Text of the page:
German Shepherds, like many of the other ‘smart’ breeds are like 4 year olds. They respond to a happy (high pitched) voice, love receiving visual reinforcement and food rewards. They learn exponentially with these techniques and I assure you they will sleep well that day after training. Mental stimulation coming with the animal’s ability to associate your pleasure with his actions is the right road to training at every level. The more he likes what’s happening the more excited he becomes in learning new things. This will last a lifetime.

When pets learn they need to be in an environment that challenges them. Teaching your dog to get the newspaper in your home is quite different from retrieving an item in a park where there is a considerable amount of activity, other people and pets and cars and people. The more sterile the environment the easier it is to get the animal to do what is being asked of him. In most cases if the dog can do it at home, he many not (80%) of the time be able to accomplish that same task when at the park. Home training is only a part of any training regimen and needs to be supplemented by socialization classes where distractions are the norm and his need to listen and obey far more acute. When training, regardless of venue, the dispensing and reward mechanisms are identical. First command then immediately treat or praise. In a park where noise is normal, your dog needs to look to you to know what you are saying. Make sure before you get into a crazy training program that you work on the Watch Me command where the dog makes eye contact. This is basic to the treat coming from your nose where the dog expects a command when he hears your voice and then expect positive reinforcement when he accomplishes it, be it food or verbal affirmation of the good job he did.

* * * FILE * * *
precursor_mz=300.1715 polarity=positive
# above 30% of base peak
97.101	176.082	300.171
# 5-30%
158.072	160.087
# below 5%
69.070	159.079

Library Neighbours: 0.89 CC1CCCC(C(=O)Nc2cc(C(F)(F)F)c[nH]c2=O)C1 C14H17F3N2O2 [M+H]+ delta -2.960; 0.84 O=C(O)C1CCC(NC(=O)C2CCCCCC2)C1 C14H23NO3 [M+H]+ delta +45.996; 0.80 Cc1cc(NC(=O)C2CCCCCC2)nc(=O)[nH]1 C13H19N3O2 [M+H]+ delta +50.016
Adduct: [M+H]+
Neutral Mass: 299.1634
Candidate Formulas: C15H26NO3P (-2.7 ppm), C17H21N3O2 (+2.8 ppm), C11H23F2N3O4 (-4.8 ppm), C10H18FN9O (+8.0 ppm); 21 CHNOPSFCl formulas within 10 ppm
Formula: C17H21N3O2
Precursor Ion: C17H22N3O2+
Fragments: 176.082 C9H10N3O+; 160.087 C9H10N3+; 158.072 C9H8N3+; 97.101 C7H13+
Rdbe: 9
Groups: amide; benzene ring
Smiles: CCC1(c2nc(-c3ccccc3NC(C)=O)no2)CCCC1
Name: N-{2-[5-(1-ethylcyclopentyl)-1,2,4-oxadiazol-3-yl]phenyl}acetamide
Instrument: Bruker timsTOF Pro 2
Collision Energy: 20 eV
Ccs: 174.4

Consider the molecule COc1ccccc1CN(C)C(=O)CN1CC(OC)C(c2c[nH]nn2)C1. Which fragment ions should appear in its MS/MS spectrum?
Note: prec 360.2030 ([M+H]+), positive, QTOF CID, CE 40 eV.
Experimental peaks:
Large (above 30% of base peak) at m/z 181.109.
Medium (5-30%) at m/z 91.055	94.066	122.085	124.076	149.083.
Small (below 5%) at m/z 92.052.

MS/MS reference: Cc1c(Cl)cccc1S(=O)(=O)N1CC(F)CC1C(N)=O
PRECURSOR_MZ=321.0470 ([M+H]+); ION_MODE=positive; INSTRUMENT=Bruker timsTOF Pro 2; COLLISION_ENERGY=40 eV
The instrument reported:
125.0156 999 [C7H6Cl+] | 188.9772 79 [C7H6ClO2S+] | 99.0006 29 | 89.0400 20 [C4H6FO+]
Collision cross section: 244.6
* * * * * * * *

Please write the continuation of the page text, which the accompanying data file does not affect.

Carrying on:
Make learning fun and maximize your training time with your dog for at least 4-6 months after getting a rescue dog. He will gladly show you his triggers, his anxious points and places, his ability to learn and his capacity to learn. He will make training equate to bonding and you both and he will never forget what he has learned.